The ‘Legacy’ Of Duncan Mighty

Posted on July 12 2010 , at 09:02 pm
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By Chiagoziem Onyekwena

Can the ‘King of the South’ conquer the rest of Nigeria?

 ALBUM TITLE – Legacy (Ahamefuna)

LEAD SINGLEI Don’t Give a Shot

PRODUCTION – Duncan Mighty


DISTRIBUTION – Wene Mighty Records/Iyke the Don Entertainment

Between 2007 and 2008, there was an incursion of Niger Delta youth that had nothing to do with militancy. Out of the creeks emerged Timaya and Duncan Mighty and on a lesser scale – Sky B, D’Indespensables and Frank d’Nero after years of remaining underground. Fast forward to 2010 and even though most of these artistes have struggled to keep that momentum going, hit songs from their stable from two, three years ago served to put the region’s music on the map today.

Little is said about the Port Harcourt/South-Eastern axis of our music industry but anyone who pays attention to their tunes will tell you two things:

a.)    There is a vibrant music community that exists almost by itself and

b.)     Duncan Wene-Mighty is one of its genuine stars.

Unfortunately, to the rest of the country its Duncan Mighty’s songs, rather than the man himself, that have been visible (or audible) in recent times.

The hit singles from Duncan’s last effort Koliwater were sieved and distributed, while the album’s chaff was thrown away. To avoid a re-occurrence, Duncan Mighty reduces the number of songs from over 20 on Koliwater to a more digestible 15 on Legacy as the singer attempts to produce a more cohesive effort. Duncan is careful to balance singing about the good life, namely women and partying, and imparting wisdom to his listener. The upbeat Don’t Give a Shot and Isimgbaka were crafted with Duncan’s dance floor consistency in mind while Ahamefuna is a condensed life manual that contains Mr. Mighty’s teachings. Then there’s the third part of Duncan’s music which is only a whisker away from being called gospel (I No Fit Shout).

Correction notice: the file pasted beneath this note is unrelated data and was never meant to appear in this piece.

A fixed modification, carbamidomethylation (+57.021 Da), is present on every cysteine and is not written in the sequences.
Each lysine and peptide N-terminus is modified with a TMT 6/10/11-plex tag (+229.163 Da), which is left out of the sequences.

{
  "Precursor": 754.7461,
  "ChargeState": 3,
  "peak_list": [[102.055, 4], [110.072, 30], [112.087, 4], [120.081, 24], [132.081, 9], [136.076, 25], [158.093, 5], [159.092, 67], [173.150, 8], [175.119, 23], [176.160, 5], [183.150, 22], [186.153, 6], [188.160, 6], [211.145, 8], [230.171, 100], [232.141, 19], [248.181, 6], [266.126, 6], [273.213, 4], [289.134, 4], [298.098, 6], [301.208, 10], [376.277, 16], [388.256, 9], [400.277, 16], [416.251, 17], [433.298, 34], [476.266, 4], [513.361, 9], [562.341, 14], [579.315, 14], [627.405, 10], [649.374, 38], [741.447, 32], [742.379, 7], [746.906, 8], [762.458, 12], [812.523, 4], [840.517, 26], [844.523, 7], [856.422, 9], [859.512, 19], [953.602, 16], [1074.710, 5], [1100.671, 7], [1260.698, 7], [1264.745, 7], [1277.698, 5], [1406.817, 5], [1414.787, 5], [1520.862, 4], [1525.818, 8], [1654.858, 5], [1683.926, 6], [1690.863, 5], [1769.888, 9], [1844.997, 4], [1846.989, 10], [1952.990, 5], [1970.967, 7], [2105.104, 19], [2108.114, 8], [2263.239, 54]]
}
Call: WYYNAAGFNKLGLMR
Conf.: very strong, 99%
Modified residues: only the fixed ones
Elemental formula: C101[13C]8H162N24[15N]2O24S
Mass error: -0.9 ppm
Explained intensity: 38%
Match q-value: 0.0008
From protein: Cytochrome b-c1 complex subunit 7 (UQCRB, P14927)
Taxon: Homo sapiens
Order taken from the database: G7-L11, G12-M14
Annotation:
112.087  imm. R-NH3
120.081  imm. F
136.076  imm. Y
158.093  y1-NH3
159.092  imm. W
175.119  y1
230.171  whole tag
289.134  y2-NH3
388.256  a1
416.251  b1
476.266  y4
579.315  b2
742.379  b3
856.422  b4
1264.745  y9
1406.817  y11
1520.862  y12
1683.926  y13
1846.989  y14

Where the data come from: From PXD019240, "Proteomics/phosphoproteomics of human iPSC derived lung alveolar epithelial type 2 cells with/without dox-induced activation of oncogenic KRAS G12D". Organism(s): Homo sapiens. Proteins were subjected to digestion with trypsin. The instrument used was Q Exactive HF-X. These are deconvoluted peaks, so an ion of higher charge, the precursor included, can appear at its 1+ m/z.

Duncan Mighty created this entire album practically by himself, so credit for the good as well as the bad must go back to him. The instrumentals from his Dancia hit are inexplicably exhumed and desecrated as a completely pointless song is born in I Love U. Port Harcourt Son is an exaltation of every successful person the garden city has produced in recent time, it’s a subtle attempt at what I like to call ‘political jingle music’. Duncan isn’t so coy on Good Luck Jonathan however; his voice was silent while Duncan’s yearning pockets did all the singing but who can blame him? Bills must be paid and thankfully for Wene Mighty its 2010, elections are around the corner. The album also suffers from ‘too-much-Duncan’ and even though Mr. Mighty proves  that he is capable of carrying an entire album by himself once again, his delivery isn’t varied enough to keep the listener’s full attention for that long.

A proud Ikwerre man, Duncan Mighty’s music is heavily influenced by the sounds of his people; his choice of instruments, his language and his overall approach to song-writing all point back to his heritage. Legacy is not the type of album that would set the rest of the country on fire but with an alias like Port Harcourt 1st Son, you get the feeling nationwide dominance isn’t exactly Duncan Mighty’s priority for now.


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